Wartime Ice Cream: The Secret Weapon To Boosting Morale

It may seem obvious that coffee and tobacco are staples for many serving in the military, but did you know ice cream has been a morale booster since World War I? This comfort food produces a physiological response that makes those who eat the frozen treat subconsciously think about calming memories, such as eating the dessert as a child. It’s particularly fulfilling for those in the military who must sometimes endure long deployments without the comforts of home.

In The Navy
During WWI, alcohol was banned on Navy ships which meant that higher-ranking officers had to come up with a way to keep their men happy. The solution was something a little sweeter than alcohol: ice cream! Holding ice cream onboard a Navy ship proved difficult, but those on board took the task quite seriously. They transformed at least one of the Army’s refrigerated barges into an ice cream factory! The barge was capable of producing 10 gallons of ice cream every seven minutes and could store up to 2,000 gallons of the frozen treat.

The Navy’s love for ice cream continued through the Second World War. At that time, rescue helicopters weren’t stationed on carriers, and it proved difficult to reroute, turn, or slow the massive carrier vessels when pilots fell overboard into the sea. As a result, the Navy offered smaller boat crews and ship owners ice cream, and other sought-after items, in return for overboard crew rescue. A small destroyer was able to more easily maneuver in the water, while also firing torpedoes at the enemy, to rescue swimming pilots.

Sailor Daniel W. Klohs recalled his stint on the USS Hancock and the time his crew provided 30 gallons of ice cream to a destroyer that returned a pilot, thus setting “a new precedent for the return of aviators.”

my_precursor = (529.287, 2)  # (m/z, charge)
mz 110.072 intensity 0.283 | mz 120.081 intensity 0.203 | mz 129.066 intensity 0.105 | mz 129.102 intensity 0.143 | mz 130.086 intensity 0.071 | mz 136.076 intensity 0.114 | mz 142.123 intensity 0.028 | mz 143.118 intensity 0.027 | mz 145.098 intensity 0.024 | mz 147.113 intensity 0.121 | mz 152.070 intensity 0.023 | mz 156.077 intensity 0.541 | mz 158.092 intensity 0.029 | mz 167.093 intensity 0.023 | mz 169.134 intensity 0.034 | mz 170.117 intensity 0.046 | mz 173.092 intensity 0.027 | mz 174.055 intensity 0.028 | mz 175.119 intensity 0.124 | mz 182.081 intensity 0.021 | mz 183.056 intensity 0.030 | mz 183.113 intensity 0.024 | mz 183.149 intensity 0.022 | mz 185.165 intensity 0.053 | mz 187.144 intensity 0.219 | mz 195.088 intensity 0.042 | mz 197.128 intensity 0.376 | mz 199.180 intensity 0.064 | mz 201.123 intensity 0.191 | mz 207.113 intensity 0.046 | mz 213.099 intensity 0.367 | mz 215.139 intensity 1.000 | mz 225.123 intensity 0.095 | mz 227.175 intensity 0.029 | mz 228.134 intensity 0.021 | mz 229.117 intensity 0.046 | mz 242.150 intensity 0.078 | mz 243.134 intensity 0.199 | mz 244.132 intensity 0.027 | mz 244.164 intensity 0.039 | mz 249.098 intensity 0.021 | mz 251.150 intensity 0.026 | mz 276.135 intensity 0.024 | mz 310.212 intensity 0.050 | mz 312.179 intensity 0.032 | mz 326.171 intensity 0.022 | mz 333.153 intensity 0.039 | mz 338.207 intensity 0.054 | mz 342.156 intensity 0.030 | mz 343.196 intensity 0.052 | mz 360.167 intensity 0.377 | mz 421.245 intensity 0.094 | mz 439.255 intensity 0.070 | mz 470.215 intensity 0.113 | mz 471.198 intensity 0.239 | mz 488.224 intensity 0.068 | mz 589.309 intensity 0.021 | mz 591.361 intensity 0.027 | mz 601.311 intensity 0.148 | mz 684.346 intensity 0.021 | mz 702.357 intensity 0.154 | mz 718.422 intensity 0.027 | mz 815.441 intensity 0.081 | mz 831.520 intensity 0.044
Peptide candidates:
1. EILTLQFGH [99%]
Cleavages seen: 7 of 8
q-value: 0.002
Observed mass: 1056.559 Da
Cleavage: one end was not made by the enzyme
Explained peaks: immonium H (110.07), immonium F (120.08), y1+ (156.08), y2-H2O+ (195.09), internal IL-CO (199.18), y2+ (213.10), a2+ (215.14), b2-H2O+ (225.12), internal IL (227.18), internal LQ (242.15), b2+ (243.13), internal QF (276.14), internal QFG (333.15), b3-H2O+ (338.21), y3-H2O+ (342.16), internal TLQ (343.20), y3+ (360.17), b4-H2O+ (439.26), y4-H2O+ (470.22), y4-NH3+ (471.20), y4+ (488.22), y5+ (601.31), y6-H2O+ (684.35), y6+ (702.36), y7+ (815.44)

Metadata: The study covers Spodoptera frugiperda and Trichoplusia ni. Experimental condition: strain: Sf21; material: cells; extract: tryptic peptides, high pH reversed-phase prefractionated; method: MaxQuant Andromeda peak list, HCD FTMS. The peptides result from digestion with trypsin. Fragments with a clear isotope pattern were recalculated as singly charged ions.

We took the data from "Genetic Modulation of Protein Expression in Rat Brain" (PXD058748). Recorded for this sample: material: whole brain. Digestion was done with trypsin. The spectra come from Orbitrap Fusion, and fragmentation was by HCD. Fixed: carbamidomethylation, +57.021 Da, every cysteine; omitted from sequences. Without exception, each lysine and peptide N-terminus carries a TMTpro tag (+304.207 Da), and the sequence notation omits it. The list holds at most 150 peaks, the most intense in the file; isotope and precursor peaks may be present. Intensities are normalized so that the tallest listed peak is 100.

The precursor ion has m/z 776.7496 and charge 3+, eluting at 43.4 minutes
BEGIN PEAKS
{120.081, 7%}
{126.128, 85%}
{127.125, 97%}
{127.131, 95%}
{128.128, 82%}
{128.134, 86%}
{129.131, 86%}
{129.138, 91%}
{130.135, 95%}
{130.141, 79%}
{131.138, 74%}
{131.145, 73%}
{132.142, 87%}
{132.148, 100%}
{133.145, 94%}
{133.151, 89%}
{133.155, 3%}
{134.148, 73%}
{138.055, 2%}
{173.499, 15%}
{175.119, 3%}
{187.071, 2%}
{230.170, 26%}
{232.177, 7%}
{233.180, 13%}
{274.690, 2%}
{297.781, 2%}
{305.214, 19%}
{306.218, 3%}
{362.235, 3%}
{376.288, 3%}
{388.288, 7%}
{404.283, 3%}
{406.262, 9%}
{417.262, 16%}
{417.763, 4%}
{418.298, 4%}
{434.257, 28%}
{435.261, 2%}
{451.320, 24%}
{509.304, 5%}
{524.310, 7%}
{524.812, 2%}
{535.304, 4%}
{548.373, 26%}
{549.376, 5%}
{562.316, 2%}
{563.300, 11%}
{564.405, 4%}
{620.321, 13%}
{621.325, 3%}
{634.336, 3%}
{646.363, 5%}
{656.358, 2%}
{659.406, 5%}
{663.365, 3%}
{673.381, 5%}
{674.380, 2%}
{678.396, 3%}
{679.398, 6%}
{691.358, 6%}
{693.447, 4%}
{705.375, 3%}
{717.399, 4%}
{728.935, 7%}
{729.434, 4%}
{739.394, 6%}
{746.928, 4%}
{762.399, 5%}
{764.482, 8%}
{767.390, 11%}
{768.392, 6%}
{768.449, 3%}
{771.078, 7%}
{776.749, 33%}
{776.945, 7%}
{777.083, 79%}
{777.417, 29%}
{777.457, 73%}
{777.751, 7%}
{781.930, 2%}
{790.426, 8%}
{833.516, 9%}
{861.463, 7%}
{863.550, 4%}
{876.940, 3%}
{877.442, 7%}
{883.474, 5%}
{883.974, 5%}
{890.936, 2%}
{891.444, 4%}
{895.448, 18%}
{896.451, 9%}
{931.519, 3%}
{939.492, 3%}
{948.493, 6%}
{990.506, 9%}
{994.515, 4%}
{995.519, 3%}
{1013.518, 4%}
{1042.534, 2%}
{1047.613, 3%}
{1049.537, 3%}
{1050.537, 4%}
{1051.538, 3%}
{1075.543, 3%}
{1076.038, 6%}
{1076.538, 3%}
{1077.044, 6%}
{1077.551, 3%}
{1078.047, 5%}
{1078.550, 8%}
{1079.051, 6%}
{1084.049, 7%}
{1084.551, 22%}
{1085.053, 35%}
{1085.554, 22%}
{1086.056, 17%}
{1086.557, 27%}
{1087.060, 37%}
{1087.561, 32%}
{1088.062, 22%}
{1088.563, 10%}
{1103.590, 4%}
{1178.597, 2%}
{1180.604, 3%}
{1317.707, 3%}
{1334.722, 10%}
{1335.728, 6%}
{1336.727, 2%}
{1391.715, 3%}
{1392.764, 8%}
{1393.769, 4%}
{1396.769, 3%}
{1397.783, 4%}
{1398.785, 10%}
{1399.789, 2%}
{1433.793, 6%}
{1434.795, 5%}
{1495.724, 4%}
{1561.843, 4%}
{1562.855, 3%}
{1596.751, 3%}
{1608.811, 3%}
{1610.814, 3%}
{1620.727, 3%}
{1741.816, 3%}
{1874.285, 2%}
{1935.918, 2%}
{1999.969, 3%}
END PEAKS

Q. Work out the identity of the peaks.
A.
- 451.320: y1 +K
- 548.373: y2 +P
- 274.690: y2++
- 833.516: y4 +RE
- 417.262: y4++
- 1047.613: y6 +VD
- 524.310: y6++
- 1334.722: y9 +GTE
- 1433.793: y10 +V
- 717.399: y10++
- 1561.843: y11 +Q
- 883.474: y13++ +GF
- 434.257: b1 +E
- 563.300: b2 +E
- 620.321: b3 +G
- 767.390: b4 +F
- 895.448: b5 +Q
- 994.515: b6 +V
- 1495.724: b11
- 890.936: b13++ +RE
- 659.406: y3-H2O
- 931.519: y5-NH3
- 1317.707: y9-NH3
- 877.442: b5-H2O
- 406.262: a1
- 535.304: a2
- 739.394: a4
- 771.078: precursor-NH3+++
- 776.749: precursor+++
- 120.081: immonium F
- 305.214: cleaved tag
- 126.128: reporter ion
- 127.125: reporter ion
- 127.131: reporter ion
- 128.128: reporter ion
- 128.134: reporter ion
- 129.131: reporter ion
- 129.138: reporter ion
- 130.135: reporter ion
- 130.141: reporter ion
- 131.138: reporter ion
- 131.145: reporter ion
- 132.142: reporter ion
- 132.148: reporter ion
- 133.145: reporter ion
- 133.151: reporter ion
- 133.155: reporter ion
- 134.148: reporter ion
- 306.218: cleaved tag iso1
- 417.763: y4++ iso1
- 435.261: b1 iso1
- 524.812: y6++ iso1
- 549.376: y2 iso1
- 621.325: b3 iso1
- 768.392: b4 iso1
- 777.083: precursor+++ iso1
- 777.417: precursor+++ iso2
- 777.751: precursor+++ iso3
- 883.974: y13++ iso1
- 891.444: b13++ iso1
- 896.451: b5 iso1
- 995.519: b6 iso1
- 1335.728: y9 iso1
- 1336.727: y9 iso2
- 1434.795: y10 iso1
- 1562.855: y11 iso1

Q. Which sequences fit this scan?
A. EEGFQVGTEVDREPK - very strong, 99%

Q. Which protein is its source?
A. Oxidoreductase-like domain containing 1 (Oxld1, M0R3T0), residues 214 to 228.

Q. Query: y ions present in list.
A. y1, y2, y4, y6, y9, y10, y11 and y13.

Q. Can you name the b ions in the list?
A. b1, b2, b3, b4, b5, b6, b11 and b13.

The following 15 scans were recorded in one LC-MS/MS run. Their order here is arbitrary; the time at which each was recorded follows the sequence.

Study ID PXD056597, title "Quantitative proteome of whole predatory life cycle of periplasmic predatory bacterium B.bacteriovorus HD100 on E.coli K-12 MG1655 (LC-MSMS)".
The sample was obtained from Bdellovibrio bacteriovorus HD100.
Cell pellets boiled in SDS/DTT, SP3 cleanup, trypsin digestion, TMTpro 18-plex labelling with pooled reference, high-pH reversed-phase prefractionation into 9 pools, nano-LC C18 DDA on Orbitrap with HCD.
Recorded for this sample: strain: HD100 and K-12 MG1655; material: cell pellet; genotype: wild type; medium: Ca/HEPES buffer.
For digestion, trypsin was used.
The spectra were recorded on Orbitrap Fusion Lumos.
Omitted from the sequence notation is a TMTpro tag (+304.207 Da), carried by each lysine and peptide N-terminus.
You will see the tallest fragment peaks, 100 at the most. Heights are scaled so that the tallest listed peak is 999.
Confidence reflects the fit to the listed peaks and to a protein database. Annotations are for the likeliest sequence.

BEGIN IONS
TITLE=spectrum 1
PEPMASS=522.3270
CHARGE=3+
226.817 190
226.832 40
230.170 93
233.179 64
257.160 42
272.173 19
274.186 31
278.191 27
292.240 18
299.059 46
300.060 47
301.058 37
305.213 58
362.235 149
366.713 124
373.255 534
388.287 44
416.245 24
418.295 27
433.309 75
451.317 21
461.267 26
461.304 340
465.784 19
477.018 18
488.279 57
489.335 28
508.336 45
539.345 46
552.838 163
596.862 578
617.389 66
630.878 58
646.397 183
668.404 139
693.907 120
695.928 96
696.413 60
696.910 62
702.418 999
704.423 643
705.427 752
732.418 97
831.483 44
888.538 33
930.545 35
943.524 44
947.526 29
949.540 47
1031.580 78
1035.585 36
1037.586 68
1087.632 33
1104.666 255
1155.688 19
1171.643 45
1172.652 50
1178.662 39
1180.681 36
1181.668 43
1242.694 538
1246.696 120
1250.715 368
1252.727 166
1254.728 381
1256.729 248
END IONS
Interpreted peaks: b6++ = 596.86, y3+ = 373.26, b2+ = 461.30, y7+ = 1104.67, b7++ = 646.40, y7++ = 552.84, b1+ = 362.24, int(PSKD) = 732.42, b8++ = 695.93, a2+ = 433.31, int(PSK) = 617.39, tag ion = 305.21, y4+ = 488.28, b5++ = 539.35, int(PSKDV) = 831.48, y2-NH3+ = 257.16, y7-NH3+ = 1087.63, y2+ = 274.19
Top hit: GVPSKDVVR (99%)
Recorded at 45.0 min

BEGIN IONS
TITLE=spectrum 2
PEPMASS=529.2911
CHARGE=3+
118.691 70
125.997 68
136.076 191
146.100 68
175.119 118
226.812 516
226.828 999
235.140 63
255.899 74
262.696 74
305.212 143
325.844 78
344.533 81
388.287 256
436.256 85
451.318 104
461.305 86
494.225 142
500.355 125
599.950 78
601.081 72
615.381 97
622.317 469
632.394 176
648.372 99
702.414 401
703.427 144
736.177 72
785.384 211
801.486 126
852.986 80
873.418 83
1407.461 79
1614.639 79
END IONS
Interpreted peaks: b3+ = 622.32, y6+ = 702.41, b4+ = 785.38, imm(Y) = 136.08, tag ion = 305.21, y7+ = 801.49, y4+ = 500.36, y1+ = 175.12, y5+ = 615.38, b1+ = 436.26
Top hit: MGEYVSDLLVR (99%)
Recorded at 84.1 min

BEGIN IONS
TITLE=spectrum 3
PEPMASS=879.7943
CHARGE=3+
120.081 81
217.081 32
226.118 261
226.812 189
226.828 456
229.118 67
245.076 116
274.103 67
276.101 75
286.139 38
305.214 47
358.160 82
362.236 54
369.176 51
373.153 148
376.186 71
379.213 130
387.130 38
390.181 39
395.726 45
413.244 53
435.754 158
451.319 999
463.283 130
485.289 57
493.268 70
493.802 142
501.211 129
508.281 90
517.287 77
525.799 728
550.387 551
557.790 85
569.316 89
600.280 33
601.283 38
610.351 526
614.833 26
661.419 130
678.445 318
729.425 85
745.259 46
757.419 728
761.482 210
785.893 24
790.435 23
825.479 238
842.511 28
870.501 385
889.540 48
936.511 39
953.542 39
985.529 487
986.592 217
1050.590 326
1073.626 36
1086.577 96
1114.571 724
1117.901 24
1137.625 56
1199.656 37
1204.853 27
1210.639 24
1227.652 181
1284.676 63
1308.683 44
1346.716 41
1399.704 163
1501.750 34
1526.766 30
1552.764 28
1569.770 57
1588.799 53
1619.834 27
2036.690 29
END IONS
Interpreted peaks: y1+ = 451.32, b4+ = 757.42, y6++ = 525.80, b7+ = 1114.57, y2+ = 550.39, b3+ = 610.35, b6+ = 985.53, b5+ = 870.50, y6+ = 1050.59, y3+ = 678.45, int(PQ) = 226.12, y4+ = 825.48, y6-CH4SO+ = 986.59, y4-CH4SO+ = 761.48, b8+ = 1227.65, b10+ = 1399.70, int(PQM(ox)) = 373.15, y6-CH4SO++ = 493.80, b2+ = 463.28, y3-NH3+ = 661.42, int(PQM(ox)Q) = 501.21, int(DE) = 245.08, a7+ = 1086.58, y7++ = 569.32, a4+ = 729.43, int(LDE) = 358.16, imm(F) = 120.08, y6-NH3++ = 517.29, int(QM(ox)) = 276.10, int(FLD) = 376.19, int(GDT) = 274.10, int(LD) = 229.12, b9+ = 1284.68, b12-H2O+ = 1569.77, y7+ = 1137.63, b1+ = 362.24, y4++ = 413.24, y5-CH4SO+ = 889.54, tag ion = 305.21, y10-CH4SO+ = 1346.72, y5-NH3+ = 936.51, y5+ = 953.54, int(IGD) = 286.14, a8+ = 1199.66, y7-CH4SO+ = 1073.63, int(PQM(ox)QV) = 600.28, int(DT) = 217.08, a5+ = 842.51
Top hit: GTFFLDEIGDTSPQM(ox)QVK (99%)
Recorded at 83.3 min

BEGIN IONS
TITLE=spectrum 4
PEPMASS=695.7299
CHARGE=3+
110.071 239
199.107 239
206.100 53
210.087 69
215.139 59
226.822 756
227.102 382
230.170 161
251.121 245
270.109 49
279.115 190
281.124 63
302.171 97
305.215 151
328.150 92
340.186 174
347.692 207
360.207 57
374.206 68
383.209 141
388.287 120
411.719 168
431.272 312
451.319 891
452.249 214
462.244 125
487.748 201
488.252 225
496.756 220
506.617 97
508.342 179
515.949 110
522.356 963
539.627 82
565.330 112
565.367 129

These pilots would have been rescued eventually; however, the ice cream reward likely boosted their chances of survival. Most sailors and soldiers did not have easy access to ice cream, but carriers contained freezers and had large stockpiles of the tasty treat, making it a deal that was too good to pass up. The crews of destroyers loved rescuing pilots because they were rewarded with food for their efforts.

In fact, ice cream became so important that in at least one incident, sailors took what they could as their ship was sinking! In May 1942, the USS Lexington was critically attacked during the Battle of the Coral Sea and more than 200 crewmen died. Following the order to abandon ship, sailors broke into the freezer and gorged themselves on ice cream before jumping overboard.

Sky-High Sweets
The Marines also had a penchant for the tasty treat. In September 1944, squadron commander J. Hunter Reinburg wanted to do something for his crew, which was stationed on the humid, tropical island of Peleliu. The squadron had little to do since their enemy, the Japanese, was not an aerial threat at the time. Reinburg decided to transform an ammunition compartment on the plane into an ice cream maker by mixing canned milk and cocoa powder and flying into high altitudes with below-freezing temperatures, according to Air & Space.

Reinburg’s first experiment wasn’t quite successful, so in a second attempt, he moved the ammo cans away from the hot engine and was able to produce 10 gallons of ice cream–enough to satisfy 100 marines. He made even more modifications to the formula and eventually produced a tasty chocolate ice cream. Known as “Operation Freeze,” it became a regular practice for the squadron, and these ice cream-making flights were called “test flights.” When Reinburg’s superior officer found out about the real reason behind these test flights, instead of disciplining the commander he said he wanted in on the action and his own tasty ice cream treat.